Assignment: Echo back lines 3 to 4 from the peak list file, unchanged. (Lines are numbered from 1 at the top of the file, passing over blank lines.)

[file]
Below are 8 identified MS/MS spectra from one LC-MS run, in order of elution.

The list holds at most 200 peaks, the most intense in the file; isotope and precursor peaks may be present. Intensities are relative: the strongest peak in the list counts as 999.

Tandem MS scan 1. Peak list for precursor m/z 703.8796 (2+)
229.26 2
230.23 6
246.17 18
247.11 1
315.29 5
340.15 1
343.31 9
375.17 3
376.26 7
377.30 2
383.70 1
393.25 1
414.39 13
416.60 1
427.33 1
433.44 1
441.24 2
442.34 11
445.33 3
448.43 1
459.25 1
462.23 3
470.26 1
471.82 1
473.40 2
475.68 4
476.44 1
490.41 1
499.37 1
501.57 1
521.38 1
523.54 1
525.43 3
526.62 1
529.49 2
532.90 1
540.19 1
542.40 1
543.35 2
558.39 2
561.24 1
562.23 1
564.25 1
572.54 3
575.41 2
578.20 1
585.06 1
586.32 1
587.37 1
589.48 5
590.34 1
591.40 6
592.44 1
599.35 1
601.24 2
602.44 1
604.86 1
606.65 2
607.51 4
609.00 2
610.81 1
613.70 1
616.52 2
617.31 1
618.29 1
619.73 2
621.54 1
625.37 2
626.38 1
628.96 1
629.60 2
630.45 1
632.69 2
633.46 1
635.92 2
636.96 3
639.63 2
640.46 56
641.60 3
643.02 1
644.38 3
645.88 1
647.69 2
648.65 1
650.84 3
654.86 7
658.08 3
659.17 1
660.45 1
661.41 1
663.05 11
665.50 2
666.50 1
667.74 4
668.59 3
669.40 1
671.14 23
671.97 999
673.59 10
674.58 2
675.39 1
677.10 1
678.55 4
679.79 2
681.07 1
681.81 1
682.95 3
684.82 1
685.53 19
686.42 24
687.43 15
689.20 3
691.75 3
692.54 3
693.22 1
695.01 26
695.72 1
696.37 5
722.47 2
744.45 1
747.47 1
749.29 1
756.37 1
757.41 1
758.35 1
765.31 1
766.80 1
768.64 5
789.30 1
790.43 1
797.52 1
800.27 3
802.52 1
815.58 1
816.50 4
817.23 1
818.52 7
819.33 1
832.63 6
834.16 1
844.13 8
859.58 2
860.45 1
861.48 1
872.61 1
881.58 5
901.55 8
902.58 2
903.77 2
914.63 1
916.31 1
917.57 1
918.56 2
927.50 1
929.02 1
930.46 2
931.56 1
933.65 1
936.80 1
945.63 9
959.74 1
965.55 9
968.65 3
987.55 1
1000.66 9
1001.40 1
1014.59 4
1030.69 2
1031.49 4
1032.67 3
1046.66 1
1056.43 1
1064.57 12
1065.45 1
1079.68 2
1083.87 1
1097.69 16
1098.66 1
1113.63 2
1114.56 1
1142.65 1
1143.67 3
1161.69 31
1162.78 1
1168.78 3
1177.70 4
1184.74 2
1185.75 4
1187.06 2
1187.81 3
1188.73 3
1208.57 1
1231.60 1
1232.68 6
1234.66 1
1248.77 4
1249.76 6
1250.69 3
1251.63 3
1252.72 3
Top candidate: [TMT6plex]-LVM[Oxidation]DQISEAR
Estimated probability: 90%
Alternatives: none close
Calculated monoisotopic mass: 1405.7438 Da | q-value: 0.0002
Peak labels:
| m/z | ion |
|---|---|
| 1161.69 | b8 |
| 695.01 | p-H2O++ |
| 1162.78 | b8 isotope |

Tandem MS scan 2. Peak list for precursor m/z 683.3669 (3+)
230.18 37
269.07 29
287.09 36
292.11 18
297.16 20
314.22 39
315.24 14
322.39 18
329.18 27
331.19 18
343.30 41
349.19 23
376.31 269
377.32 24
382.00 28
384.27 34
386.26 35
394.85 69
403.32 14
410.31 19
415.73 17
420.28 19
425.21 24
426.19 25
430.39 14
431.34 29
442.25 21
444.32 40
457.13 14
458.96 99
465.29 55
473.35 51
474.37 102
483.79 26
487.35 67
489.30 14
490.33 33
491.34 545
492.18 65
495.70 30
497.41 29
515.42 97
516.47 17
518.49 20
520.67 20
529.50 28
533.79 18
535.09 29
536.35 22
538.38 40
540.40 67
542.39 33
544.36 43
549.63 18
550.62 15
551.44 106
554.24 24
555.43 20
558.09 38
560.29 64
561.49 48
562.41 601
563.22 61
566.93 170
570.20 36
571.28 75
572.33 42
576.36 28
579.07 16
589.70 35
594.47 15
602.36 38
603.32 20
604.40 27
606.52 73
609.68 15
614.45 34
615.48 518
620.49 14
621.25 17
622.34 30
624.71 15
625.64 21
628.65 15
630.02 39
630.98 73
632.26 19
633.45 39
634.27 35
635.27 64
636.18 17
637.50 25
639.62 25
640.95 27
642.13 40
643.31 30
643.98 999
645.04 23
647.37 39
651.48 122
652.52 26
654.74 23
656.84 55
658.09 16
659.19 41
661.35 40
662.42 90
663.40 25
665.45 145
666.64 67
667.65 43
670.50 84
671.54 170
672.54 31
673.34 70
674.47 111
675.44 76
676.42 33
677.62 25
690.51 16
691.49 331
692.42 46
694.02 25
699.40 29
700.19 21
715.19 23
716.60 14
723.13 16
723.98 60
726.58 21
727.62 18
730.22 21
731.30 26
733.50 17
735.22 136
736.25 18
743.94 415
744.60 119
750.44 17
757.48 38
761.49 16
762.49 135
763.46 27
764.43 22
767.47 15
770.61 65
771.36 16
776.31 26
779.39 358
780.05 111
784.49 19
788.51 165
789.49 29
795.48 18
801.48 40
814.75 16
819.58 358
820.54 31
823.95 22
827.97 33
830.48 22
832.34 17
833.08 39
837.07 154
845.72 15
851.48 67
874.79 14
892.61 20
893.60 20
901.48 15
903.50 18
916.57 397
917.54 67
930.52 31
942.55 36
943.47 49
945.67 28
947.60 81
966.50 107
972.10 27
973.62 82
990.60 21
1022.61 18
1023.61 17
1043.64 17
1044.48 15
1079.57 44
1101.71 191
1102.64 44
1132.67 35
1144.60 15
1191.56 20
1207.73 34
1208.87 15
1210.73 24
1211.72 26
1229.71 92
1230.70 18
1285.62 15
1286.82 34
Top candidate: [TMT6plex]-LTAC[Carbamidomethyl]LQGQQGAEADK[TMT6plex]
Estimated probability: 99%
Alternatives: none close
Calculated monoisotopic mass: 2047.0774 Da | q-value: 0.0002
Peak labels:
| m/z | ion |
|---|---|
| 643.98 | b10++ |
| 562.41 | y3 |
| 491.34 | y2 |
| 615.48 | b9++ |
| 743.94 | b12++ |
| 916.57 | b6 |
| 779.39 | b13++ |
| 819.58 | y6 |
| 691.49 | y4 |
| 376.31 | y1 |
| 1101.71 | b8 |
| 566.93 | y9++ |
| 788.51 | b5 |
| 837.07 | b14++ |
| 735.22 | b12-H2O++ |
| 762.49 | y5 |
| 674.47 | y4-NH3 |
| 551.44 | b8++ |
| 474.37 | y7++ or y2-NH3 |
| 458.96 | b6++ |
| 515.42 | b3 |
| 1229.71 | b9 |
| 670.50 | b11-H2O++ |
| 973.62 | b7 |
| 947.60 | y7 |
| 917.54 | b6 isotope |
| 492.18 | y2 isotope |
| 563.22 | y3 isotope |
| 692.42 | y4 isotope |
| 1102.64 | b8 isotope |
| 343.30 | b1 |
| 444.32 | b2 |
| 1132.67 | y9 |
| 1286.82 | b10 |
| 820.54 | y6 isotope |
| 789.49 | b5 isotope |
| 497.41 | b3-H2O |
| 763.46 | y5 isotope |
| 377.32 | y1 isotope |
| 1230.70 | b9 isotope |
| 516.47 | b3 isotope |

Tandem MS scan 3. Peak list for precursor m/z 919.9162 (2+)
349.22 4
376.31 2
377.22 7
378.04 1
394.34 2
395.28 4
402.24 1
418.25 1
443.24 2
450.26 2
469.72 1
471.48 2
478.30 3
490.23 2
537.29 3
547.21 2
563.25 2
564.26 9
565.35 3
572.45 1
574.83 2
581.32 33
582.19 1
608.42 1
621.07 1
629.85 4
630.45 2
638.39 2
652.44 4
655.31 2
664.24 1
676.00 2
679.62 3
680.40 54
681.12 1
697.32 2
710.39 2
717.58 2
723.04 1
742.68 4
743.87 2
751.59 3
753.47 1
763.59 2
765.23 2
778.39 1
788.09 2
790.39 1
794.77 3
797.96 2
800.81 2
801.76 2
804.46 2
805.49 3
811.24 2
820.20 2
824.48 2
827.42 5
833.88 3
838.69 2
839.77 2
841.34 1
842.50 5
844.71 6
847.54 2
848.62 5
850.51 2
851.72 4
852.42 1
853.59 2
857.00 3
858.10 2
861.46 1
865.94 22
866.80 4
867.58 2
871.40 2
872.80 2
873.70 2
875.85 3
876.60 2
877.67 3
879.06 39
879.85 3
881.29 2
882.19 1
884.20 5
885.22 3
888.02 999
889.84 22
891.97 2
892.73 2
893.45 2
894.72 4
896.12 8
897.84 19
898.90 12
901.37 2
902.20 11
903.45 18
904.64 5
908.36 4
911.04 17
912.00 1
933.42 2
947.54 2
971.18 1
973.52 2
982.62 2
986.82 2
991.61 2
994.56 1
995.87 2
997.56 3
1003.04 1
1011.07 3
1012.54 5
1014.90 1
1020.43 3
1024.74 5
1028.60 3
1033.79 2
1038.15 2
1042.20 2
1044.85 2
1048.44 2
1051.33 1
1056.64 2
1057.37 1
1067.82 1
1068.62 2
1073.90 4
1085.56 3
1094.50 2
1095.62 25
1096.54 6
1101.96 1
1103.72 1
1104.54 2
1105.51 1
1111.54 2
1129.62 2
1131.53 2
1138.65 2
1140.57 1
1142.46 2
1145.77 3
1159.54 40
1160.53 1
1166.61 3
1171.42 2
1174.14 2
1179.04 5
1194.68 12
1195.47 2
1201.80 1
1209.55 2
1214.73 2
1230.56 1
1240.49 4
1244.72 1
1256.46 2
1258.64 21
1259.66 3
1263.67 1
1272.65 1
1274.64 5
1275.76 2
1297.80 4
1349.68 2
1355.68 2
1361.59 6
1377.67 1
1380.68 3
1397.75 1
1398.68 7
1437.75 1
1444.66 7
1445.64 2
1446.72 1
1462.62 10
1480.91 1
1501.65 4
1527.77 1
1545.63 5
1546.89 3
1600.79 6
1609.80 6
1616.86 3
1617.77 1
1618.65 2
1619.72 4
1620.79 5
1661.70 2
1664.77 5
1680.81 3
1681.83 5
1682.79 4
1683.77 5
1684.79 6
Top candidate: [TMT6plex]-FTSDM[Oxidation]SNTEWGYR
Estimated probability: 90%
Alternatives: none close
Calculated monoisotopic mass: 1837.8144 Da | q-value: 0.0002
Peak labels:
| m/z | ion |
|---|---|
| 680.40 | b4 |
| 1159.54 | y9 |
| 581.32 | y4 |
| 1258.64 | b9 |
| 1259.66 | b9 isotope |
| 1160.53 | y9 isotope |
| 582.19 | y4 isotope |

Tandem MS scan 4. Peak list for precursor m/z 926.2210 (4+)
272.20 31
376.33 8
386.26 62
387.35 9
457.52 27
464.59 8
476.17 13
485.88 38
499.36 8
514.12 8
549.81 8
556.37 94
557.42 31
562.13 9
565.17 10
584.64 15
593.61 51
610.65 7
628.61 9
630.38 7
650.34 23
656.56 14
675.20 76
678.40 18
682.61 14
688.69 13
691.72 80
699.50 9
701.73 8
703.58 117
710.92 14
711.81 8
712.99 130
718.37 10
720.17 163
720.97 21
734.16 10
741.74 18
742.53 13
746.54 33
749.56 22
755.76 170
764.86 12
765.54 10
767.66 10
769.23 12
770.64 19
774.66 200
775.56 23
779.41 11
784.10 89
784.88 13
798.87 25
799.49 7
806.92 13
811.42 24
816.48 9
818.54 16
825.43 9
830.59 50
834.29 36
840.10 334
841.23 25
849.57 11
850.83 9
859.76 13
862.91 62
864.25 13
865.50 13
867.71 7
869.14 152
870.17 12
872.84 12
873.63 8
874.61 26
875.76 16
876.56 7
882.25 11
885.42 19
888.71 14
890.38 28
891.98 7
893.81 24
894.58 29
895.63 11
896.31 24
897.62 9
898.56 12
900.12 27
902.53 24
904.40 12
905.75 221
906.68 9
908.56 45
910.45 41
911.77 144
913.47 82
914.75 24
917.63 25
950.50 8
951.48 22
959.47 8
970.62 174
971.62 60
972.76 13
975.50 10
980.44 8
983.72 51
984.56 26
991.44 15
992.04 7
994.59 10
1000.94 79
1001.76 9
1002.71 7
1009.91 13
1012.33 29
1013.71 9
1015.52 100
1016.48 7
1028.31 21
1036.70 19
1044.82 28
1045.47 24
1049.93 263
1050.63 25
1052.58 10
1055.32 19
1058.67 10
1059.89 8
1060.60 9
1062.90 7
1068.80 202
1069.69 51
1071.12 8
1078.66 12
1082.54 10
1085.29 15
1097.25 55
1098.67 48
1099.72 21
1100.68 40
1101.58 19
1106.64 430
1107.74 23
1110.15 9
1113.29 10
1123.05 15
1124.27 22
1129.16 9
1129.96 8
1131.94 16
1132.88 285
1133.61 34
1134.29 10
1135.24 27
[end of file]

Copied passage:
Tandem MS scan 1. Peak list for precursor m/z 703.8796 (2+)
229.26 2